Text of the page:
Enter a public library, and you’ll inhabit a world that mirrors its community. Libraries continually evolve their services, programs, and technology resources to meet changing needs, but in this digital world where the next big thing is yesterday’s news, responding to trends can be an ongoing challenge. So in this community-centric, hyper local world of public libraries, what would happen if libraries nationwide adopted a common framework for developing and sustaining tech-based services?
Consider how community priorities might be addressed if libraries engineered a neighborhood-based listening program to understand the type of health information patrons need, or perhaps the training and resources patrons require to find a job. What if libraries committed to providing services that were a reach, or aspirational in nature, but indicative of where the library sector was heading? Moreover, is it possible to develop a set of benchmarks that include these and other issues relevant to the more than 16,000 public libraries in America?
We know that benchmarks alone are not a panacea. A key part in strengthening public access technology services is advocating for them, in particular at the local level.
My colleagues and countless librarians believe the answer is yes. The Edge Initiative offers a suite of benchmarks and accompanying tools and training that strengthen public access technology nationwide and increase awareness and support for those services. Even though the project is still in its infancy, libraries are proving they’re ready to jump in and participate.
The Sullivan County Public Library in Tennessee started using the Edge beta benchmarks to plan for their library’s future, incorporating benchmarks into their library’s technology plan. One hallmark of their strategy included a benchmark that focuses on providing access to relevant digital content and enabling community members to create their own digital content. Amy Lippo, librarian, shared that while their community isn’t yet asking for this service, the benchmarks provided insight into the kinds of services other libraries are providing. She shared, “when we saw it as a benchmark, we knew it was something that we’d want to look at and have in place before it becomes big [in our community].”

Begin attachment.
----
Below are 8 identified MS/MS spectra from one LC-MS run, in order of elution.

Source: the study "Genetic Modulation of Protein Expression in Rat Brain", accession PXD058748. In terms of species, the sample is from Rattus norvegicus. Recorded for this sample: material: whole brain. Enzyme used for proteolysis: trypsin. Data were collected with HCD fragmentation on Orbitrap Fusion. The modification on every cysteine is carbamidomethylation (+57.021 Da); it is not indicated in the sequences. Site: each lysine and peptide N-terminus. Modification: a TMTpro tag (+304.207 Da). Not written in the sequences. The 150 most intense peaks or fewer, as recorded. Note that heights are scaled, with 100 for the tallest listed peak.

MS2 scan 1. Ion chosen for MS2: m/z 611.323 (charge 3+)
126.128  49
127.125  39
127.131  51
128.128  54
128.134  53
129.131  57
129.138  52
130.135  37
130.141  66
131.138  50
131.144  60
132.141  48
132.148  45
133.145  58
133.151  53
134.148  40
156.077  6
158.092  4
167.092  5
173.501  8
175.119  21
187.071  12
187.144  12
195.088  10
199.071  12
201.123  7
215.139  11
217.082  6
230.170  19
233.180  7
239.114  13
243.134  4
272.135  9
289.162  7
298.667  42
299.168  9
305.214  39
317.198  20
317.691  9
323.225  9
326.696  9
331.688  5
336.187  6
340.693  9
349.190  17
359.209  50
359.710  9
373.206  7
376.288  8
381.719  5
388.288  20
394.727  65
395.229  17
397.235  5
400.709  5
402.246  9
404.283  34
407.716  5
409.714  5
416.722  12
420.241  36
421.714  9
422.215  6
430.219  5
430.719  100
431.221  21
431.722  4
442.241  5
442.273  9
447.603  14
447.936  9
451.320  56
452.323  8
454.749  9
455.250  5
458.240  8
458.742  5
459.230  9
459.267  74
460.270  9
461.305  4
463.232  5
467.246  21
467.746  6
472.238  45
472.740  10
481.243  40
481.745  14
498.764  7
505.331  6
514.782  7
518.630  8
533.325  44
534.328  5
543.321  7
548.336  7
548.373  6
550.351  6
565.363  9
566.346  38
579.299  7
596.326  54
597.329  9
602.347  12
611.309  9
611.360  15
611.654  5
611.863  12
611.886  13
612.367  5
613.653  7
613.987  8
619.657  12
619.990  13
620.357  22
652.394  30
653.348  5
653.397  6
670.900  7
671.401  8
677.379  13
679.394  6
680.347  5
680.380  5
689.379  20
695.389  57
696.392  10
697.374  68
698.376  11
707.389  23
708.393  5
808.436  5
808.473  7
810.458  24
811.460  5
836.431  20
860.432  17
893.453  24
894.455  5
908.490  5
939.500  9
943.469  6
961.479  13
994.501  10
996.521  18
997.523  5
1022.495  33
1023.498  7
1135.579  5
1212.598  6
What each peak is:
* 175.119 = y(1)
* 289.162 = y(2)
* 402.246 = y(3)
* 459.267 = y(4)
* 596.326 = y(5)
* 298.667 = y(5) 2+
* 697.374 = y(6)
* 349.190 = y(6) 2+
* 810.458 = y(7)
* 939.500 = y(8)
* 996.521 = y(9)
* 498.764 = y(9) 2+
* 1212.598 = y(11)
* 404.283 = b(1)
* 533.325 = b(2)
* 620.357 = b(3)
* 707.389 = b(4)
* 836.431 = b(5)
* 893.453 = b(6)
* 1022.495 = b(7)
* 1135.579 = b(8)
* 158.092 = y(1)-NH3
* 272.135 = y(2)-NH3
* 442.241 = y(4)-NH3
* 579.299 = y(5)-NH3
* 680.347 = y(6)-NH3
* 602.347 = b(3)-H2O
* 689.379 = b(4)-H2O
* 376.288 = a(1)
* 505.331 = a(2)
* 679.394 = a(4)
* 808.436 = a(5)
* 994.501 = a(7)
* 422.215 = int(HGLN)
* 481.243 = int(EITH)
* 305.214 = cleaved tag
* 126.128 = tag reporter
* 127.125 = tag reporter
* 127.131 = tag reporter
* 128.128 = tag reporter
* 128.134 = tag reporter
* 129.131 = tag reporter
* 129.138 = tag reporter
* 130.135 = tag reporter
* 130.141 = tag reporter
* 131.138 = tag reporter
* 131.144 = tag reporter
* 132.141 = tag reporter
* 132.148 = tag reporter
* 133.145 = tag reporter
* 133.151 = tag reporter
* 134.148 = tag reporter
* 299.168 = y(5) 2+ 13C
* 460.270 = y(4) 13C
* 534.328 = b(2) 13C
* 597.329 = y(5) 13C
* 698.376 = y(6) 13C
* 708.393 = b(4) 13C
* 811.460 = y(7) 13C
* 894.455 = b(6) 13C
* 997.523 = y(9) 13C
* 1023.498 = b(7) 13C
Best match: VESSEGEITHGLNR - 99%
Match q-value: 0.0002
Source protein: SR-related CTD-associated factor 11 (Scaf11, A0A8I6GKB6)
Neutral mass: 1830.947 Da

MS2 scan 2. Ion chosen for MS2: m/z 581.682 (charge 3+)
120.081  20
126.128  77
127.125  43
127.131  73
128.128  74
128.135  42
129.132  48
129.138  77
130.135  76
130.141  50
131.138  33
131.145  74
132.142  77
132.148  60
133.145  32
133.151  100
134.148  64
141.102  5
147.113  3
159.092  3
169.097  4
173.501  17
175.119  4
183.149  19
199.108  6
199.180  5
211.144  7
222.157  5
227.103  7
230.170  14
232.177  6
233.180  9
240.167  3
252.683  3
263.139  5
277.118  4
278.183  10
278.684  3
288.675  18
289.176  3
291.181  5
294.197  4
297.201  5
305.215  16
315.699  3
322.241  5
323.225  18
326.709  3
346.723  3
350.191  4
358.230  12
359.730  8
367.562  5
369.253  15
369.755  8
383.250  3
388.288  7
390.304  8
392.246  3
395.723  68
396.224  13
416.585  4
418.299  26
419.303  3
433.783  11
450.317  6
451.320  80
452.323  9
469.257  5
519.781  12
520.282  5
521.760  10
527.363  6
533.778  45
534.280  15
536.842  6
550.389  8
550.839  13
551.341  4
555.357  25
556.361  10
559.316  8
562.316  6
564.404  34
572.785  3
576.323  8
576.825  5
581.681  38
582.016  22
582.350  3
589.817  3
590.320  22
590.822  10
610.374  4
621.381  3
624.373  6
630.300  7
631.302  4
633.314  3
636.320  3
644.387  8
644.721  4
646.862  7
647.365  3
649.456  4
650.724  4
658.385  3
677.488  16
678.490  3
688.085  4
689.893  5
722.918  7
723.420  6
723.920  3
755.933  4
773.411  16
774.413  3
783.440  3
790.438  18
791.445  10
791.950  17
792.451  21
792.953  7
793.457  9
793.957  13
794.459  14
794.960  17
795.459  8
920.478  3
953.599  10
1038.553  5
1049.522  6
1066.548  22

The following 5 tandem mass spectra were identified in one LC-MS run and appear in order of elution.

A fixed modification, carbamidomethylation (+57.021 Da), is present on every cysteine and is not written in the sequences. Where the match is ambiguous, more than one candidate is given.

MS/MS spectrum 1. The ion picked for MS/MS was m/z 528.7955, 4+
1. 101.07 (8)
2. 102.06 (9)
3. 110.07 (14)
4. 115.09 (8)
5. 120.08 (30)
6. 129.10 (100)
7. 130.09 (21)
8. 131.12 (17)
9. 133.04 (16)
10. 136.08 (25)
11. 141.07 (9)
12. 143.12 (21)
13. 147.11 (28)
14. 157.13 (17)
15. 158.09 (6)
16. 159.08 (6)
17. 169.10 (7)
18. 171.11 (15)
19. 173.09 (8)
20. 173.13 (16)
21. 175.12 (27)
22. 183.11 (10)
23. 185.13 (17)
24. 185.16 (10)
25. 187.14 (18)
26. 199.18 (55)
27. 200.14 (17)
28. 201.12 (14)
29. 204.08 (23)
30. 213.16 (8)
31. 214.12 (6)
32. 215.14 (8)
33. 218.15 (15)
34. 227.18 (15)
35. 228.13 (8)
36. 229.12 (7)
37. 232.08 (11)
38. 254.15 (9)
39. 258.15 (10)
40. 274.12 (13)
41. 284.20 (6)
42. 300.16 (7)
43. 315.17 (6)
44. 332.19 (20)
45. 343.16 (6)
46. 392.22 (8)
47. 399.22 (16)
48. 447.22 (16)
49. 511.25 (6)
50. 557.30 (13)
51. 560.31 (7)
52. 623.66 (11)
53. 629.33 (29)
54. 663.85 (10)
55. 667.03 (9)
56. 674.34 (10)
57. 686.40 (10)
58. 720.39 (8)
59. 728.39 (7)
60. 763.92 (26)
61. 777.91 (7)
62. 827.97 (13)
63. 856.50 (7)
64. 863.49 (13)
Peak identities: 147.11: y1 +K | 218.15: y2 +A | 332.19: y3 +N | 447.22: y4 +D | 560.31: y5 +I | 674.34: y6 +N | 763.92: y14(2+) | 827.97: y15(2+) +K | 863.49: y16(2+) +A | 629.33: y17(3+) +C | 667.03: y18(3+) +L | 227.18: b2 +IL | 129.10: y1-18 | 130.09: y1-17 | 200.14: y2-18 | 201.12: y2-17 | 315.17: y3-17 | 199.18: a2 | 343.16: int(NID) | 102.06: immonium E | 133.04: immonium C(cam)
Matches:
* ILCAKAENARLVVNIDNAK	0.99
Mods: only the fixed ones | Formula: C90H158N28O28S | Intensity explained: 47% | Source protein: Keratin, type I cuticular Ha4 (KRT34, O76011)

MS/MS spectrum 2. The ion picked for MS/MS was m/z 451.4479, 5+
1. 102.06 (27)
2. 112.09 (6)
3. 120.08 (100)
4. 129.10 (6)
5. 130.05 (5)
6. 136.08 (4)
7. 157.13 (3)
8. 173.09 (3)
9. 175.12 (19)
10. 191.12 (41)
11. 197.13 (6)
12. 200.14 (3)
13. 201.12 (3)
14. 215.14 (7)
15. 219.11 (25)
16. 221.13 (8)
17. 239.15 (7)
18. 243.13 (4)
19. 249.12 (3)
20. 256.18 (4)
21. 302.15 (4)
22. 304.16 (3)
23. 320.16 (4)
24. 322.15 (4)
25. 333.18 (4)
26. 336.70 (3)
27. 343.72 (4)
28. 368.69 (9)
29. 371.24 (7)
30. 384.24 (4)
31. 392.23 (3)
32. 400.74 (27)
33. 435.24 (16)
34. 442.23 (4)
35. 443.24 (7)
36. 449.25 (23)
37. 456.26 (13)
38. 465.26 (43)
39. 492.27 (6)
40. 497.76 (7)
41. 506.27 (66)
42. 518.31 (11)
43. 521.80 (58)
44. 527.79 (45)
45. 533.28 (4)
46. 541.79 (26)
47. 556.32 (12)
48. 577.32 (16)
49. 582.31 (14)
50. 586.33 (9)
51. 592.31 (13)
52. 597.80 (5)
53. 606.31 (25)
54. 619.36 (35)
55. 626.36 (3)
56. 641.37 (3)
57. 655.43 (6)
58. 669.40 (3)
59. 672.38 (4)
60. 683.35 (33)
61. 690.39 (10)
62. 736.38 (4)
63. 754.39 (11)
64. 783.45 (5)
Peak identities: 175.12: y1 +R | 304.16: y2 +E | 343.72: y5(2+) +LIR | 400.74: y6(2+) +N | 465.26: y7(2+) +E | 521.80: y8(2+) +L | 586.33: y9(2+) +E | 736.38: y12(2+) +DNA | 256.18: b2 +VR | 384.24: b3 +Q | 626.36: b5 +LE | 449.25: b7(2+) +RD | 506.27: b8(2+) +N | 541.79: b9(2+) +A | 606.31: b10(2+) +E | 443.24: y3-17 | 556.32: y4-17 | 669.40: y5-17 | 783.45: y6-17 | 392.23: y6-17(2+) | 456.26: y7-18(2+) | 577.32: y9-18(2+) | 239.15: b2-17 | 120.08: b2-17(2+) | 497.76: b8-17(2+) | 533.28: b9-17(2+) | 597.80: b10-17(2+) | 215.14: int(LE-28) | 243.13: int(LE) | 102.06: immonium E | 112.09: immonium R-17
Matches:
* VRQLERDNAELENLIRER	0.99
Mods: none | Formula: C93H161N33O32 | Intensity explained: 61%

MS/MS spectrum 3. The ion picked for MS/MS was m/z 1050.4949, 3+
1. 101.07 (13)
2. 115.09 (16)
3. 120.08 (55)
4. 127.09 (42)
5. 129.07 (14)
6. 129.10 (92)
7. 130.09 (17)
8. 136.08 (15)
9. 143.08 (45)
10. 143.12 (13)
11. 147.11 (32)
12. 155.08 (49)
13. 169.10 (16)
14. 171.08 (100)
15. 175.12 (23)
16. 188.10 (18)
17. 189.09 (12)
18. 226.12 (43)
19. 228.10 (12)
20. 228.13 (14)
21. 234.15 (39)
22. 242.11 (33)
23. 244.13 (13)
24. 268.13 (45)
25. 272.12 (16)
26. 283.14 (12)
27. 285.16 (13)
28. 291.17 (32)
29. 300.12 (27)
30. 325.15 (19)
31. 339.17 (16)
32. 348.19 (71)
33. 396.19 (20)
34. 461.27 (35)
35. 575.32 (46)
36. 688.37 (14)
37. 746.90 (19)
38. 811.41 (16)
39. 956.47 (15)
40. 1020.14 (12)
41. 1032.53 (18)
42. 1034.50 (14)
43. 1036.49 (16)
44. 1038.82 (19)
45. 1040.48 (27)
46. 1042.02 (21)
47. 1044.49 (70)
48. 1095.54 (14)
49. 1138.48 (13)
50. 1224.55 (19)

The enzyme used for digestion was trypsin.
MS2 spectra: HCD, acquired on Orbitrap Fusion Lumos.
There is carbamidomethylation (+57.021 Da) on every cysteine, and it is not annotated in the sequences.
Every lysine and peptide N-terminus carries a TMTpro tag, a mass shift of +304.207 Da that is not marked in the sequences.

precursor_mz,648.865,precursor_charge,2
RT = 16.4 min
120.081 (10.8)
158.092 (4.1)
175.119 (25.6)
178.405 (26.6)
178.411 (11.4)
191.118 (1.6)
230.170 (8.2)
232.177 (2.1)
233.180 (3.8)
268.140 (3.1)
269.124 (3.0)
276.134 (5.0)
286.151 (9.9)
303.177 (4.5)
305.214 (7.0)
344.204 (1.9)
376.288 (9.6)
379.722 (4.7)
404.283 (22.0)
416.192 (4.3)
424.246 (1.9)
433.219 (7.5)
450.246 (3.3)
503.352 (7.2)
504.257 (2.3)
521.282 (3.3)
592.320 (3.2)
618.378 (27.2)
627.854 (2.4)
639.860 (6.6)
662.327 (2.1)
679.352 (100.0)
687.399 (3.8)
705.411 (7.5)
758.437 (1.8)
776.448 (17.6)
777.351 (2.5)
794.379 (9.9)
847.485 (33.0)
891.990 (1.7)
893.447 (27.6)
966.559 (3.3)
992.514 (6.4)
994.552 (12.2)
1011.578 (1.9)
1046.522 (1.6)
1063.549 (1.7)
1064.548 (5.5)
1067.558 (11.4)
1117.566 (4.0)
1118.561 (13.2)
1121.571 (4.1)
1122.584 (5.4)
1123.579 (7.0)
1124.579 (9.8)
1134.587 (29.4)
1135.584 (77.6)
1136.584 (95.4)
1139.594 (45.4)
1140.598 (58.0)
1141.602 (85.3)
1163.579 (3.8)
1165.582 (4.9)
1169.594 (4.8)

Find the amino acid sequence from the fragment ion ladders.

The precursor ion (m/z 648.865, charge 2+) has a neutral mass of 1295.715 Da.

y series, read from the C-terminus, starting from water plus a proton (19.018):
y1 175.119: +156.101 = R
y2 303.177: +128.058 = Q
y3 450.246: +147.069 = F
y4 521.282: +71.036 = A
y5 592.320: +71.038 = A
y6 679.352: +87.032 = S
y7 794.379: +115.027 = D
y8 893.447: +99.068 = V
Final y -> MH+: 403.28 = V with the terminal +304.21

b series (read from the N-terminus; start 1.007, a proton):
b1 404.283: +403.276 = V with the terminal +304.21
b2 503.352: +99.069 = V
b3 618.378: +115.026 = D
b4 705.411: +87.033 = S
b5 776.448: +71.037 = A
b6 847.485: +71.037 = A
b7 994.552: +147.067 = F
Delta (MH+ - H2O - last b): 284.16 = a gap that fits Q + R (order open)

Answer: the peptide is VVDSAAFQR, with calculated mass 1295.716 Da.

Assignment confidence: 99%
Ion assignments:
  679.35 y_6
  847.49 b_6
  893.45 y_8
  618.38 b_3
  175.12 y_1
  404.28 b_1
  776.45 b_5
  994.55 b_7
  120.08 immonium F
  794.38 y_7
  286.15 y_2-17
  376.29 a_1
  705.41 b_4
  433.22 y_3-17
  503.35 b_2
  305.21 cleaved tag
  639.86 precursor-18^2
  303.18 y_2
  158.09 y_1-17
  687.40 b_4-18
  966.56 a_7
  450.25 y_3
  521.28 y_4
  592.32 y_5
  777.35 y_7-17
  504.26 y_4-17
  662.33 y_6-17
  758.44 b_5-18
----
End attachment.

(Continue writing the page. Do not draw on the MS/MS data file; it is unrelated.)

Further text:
How does the Edge Initiative benefit the average library patron? We know from the Pew Internet & American Life Project that 77% of Americans age 16 and over report that free access to computers and the Internet is a “very important” service of libraries, and 80% say reference librarians are a “very important” service of libraries. The combination of these two findings is key: communities across the country benefit from access to the Internet and technology—particularly when accompanied by the expertise of library staff. From finding reliable online health information (47% of Americans age 16 and over say they found health information online at their library) to submitting a job application online (36% say they looked for jobs or applied for jobs online at their library), libraries are serving key community priorities. Through resources, examples, and training, the Edge Initiative helps libraries plan for and participate in meeting those needs.
As we celebrate National Library Week this week (April 14-20), we shine a light on why libraries are important; how they address local priorities and strengthen communities. We know that benchmarks alone are not a panacea. A key part in strengthening public access technology services is advocating for them, in particular at the local level. Edge Coalition members are creating training to improve leadership skills and crafting resources to showcase how libraries are succeeding in benchmark topic areas. The act of checking off these skills or services isn’t enough; communicating where a library stands and how that translates into funding and support is what shifts the Edge Initiative from a checklist to an exercise in transformative sustainability.
Libraries are more important than ever in this digital age, providing critical services in communities far and wide. We think the Edge Benchmarks can give libraries the edge to meet community information needs. Check out the Edge Benchmarks. Invest in the future of your community.